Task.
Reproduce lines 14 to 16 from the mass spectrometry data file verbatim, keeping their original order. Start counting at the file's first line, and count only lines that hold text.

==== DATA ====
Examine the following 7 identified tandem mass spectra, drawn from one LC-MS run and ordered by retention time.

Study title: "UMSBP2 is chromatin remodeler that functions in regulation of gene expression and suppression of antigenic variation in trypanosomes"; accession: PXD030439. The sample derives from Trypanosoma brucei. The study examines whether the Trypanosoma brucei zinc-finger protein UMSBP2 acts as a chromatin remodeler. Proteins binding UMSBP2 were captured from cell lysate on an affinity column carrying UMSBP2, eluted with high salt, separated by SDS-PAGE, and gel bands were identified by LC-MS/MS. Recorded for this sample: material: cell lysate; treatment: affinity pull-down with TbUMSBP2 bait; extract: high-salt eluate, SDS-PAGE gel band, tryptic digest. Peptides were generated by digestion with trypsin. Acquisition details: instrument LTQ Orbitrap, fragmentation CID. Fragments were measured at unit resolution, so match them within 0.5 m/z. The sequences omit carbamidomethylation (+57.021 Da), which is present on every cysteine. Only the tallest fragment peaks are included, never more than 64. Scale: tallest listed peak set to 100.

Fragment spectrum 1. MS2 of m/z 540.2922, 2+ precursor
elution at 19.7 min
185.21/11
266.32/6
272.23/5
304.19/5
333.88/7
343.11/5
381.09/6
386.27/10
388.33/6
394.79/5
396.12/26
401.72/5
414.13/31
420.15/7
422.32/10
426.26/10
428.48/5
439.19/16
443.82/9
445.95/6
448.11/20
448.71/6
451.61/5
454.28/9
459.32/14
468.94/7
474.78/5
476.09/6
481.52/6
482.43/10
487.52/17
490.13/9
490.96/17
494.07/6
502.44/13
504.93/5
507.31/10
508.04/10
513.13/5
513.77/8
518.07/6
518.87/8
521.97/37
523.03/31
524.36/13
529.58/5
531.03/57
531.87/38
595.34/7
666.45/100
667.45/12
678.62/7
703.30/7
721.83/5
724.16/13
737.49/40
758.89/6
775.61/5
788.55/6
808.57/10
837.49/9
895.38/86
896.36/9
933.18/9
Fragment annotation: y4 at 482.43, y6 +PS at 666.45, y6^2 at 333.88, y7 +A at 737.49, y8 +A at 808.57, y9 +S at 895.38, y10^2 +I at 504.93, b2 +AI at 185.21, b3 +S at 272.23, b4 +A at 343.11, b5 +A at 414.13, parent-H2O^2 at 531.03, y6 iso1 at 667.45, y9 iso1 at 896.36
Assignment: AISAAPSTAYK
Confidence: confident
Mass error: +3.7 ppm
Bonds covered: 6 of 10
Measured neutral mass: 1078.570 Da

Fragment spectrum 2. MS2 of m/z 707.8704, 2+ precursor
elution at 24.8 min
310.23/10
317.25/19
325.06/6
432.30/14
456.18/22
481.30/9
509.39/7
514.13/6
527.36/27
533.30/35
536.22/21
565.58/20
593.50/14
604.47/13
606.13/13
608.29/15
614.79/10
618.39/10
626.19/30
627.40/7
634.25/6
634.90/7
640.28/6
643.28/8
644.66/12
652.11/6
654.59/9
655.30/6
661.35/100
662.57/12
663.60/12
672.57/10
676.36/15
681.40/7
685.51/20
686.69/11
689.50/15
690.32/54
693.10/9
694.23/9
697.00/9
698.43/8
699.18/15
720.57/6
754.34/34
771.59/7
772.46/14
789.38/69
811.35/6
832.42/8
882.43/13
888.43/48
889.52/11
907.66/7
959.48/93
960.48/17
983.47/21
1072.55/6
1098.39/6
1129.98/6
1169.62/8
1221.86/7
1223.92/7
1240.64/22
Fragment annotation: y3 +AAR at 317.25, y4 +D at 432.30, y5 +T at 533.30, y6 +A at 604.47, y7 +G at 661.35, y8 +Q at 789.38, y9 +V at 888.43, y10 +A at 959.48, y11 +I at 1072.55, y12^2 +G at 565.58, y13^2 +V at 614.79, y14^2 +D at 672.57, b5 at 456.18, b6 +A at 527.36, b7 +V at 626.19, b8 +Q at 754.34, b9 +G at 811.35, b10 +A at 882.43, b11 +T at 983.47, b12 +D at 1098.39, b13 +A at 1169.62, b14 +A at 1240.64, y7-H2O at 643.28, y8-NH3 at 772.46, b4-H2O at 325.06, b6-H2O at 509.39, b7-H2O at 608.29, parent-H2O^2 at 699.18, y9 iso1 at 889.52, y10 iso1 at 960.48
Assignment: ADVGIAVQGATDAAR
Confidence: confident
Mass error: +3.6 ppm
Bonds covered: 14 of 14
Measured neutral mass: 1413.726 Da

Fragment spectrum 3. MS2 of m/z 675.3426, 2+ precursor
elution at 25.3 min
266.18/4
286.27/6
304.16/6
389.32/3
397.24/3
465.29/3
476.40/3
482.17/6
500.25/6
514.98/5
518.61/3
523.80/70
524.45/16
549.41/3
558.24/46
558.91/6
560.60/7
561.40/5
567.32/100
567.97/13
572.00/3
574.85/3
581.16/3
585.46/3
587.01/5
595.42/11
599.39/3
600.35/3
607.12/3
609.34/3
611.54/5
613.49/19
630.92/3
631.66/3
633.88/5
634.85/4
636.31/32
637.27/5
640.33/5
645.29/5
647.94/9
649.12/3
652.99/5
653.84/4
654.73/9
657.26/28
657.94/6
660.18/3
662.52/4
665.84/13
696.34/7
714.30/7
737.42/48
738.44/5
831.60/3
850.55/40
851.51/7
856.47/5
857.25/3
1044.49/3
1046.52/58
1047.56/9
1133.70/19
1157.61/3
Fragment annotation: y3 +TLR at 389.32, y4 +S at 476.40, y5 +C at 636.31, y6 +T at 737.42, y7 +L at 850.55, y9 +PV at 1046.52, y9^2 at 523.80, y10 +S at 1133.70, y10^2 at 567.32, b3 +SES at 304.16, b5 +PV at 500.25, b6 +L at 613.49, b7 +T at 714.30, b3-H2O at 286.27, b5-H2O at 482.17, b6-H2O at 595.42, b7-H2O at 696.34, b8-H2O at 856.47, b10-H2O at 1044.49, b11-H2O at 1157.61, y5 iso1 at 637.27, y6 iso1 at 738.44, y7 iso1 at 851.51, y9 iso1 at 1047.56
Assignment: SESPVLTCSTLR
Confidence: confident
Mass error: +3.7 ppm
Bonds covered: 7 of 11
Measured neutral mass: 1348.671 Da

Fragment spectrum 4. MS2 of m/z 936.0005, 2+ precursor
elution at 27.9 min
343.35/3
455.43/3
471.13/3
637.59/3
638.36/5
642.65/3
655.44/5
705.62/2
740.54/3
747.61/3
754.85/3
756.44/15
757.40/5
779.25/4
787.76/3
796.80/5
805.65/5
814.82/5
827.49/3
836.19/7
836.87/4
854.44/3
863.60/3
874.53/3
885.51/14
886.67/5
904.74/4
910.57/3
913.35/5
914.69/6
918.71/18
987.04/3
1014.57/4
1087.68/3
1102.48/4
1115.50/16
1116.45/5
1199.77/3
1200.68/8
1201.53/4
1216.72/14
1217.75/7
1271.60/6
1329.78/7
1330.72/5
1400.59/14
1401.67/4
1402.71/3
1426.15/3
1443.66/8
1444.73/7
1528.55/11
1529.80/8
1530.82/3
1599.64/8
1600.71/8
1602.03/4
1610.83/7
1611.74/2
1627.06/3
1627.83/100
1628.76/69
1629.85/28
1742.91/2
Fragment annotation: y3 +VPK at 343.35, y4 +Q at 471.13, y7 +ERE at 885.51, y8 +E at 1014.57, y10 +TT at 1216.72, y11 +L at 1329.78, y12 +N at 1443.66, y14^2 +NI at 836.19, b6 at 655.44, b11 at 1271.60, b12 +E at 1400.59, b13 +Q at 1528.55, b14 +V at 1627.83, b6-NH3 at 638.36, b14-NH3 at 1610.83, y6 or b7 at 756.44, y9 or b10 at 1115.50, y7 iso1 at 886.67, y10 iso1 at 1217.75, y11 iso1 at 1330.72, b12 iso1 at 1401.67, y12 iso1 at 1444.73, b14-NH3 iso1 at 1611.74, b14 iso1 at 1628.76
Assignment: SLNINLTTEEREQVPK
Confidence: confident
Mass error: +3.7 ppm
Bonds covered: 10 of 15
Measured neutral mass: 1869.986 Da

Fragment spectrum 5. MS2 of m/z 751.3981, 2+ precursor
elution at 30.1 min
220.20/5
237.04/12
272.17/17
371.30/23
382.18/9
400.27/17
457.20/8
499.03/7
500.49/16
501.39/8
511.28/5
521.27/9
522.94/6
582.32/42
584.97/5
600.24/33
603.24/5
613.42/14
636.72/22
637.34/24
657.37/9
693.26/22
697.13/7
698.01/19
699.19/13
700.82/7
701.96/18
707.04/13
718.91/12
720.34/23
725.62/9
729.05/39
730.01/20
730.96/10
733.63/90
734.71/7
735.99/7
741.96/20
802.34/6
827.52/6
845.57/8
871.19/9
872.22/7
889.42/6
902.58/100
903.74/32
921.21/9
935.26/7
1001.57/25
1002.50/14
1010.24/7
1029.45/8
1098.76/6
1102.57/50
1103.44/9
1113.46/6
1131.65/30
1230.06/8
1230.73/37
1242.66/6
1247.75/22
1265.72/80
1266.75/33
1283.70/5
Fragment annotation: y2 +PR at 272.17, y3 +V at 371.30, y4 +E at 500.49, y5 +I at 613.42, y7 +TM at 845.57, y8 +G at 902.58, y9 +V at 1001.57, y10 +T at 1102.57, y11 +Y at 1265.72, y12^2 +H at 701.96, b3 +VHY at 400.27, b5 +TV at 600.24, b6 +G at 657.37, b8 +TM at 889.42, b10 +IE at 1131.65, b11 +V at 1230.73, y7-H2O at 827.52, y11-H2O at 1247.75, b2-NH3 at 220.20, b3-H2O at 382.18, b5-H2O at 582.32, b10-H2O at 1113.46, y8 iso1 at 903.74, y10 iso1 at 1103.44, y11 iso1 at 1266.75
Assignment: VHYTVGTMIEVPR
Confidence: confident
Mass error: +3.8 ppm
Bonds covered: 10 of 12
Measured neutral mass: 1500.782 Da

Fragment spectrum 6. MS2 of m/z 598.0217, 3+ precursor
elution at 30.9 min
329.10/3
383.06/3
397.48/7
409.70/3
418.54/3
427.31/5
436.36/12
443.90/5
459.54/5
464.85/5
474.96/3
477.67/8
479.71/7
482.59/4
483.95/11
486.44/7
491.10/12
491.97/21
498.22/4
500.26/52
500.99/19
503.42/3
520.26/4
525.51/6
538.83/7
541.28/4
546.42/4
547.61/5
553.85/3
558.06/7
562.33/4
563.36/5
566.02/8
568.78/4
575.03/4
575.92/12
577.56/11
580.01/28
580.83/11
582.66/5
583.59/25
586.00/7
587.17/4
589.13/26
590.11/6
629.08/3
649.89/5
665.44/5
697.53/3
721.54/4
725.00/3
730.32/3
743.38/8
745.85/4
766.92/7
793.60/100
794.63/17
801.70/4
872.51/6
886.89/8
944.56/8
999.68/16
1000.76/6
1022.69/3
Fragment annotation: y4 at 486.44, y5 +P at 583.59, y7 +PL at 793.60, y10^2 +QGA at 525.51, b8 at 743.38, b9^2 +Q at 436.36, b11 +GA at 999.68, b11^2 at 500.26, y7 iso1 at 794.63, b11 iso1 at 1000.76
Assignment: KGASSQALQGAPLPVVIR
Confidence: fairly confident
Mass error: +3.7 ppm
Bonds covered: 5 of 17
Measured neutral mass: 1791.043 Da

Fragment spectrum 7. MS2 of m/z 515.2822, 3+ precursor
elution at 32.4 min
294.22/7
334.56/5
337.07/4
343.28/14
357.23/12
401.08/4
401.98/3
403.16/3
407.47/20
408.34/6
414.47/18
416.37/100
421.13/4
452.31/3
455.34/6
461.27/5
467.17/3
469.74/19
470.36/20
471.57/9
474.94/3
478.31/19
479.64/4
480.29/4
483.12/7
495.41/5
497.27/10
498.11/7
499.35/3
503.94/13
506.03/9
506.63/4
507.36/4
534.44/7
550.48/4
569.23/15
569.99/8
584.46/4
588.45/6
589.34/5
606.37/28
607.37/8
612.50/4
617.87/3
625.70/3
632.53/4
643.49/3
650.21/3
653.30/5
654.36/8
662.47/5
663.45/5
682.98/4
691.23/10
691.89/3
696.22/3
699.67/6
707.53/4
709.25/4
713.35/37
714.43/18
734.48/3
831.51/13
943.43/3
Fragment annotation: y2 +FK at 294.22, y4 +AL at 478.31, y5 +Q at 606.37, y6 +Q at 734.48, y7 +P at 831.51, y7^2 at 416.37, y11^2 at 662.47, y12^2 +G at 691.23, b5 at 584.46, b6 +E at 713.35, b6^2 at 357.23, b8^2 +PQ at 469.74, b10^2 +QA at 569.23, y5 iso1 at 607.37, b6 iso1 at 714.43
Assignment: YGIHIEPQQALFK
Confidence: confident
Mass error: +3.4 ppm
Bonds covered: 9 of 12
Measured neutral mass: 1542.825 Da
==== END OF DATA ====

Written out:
394.79/5
396.12/26
401.72/5